• vomiting, which may occur occasionally or daily;
  • appetite loss or gain or alternating increased and reduced appetite;
  • growth retardation;
  • food allergies including atopic dermatitis, respiratory allergosis, bronchial asthma, neurodermatosis or eczema;
  • signs of calcium and phosphorus deficit, such as bone pain (in night or upon exercise), bone fracture upon inadequate trauma, tooth enamel lesions, caries, etc.;
  • irritability and aggressiveness;
  • bad sleep and walking and talking in nighttime;
  • anemia;
  • intestinal dysbiosis;
  • fatty acids and saponified fatty acids are detected in a series of biochemical tests of feces;

  • The additional symptoms of celiac disease include:
  • frequent acute respiratory infections, more than thrice a year;
  • fatigue;
  • poor memory;
  • persistent constipations;
  • muscular weakness;
  • relapsing muscular spasms;
  • faints;
  • relapsing paresthesias (finger and toe numbness);
  • frequent nasal, juvenile uterine, and other hemorrhages;
  • menstrual cycle disorders;
  • follicular hyperkeratosis;
  • impaired nocturnal vision;
  • skin itching;
  • hair loss or even alopecia;
  • vitiligo (unpigmented skin spots);
  • relapsing stomatitis;
  • hypoproteinemic edema;
  • rectal prolapse;
  • type I diabetes, polyendocrinopathy, connective tissue diseases, and/or tumors of the intestine or other organs among relatives;
  • reduced blood albumin, cholesterol, lipids, micro- and macroelements, and/or vitamins

  • In what cases a child must be examined for celiac disease?
    Current Russian and foreign literature recommends to make examination for celiac disease when the following is observed:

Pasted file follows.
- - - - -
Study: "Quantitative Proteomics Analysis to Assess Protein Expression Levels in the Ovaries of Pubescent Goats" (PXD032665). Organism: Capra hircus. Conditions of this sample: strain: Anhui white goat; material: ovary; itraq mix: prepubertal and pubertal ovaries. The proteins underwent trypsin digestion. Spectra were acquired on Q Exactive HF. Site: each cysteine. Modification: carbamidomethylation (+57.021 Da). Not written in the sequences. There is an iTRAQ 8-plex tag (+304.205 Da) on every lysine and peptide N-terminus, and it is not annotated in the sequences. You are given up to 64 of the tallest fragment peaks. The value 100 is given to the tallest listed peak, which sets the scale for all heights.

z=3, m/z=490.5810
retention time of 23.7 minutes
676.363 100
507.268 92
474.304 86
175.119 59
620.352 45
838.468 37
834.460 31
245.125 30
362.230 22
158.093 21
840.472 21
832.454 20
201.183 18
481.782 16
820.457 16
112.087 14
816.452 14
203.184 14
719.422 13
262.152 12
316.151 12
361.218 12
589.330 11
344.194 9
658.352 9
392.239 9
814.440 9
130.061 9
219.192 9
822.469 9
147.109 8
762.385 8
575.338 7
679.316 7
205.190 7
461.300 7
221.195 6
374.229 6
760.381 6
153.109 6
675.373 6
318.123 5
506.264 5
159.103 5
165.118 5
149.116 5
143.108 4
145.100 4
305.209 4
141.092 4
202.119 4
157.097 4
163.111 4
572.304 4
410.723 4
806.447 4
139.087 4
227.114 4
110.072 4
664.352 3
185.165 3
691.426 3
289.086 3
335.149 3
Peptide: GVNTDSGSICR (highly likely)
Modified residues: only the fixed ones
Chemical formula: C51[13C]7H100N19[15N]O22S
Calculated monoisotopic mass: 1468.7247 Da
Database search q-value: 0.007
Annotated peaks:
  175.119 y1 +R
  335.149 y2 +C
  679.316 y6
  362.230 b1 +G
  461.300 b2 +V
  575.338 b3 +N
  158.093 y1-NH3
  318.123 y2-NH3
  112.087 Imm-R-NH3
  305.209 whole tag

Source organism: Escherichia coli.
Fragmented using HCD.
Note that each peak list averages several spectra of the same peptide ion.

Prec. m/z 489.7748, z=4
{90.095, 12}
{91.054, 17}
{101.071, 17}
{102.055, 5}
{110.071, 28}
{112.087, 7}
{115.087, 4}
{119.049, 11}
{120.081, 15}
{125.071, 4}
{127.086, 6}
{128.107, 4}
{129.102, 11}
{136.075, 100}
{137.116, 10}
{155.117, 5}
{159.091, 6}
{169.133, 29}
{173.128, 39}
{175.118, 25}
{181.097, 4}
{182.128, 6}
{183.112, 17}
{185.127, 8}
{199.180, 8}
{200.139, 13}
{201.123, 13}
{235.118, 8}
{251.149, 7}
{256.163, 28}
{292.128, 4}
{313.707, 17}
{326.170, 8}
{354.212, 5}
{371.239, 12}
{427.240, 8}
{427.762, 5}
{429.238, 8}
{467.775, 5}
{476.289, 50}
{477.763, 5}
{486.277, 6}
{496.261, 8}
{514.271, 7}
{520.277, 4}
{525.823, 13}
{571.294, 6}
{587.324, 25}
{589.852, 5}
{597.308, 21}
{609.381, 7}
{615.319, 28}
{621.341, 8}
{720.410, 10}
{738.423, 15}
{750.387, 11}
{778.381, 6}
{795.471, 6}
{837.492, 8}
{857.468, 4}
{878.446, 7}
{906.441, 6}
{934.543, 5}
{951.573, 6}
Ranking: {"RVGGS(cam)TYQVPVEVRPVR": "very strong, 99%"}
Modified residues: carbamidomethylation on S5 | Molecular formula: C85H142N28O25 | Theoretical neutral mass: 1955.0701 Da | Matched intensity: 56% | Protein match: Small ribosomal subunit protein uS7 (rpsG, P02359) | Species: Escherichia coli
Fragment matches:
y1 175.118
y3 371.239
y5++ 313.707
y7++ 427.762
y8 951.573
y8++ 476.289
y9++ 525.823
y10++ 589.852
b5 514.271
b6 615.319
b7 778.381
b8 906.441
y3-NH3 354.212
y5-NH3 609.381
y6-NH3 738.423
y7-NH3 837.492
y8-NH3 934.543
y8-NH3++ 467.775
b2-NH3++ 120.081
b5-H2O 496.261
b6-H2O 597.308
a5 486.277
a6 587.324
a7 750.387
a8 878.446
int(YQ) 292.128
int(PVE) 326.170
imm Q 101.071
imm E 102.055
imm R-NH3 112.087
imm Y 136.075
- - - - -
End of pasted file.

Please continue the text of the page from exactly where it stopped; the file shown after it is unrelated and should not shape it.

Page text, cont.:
• chronic diarrhea or regular diarrhea and vomiting;
  • persistent abdominal pain and unstable stool (alternating diarrheas and constipations);
  • delayed puberty;
  • two or more bone fractures upon light traumas, persistent pain in bones, and/or multiple caries (osteoporosis);
  • long-standing furunculosis of stomatitis;
  • endocrine disorders including type I (insulin-dependent) diabetes mellitus, autoimmune thyroiditis or thyroid gland inflammation;
  • persistent skin lesions;
  • diseases having unknown causes, such as autism, multiple sclerosis, or connective tissue diseases (arthritis, vasculitis etc.);
  • chronic miscarriage; and
  • epilepsy.

  • Can a physician determine celiac disease for sure?
    To make the exact diagnosis, a physician must follow the "Standards for Diagnostics and Treatment of Digestive Organs" authorized by the Minister of Health of the Russian Federation by Order No. 125 of 17.04.1998. The following is mandatory:
    Laboratory tests:
  • Clinical blood analysis
  • Serum Iron
  • Clinica urine analysis
  • Feces analysis
  • Bacteriological feces analysis
  • Histological examination of biopsy sample
  • Serum immunoglobulins
  • Blood cholesterol
  • Blood protein fractions

  • Instrumental investigations:
  • Ultrasonic examination of the liver, bile ducts, and pancrease
  • Double esophagogastroduodenoscopy and targeted autopsy of the mucosa of the duodenum or small intestine (modern endoscopic instruments make it possible to make autopsy at any age!).

  • What hazards are associated with celiac disease?
    Propper treatment allows a patient leading normal life, the only limitation being gluten-free diet. Untreated celiac disease may lead to the development of a number of diseases, which include:
  • Type I diabetes mellitus
  • Autoimmune thyroiditis
  • Chronic adrenals failure (Addison disease)
  • Severe connective tissue diseases (scleroderma, rheumatoid arthritis, etc.)
  • Boldness (alopecia)
  • Autoimmune hepatitis
  • Epilepsy
  • Intestinal cancer (the risk of oncological diseases increases more than100-fold!)

  • By addressing LENMEDCENTER you may save you health. If your diagnosis is yet to be made, doctors at LENMEDCENTER will carry out appropriate examinations to determine the presence or absence of the disease. The diet will be devised with consideration of not only the exclusion of gluten but, also, the availability of all nutrients and microelements essential for babies and adults. Even for adults it is hard to restrict themselves, and this still more true for children. They do not always recognize the connection between what they eat and what they suffer from. Psychological training at LENMEDCENTER performed individually and in groups will teach to adhere to diet and not to regard celiac disease as one's fault.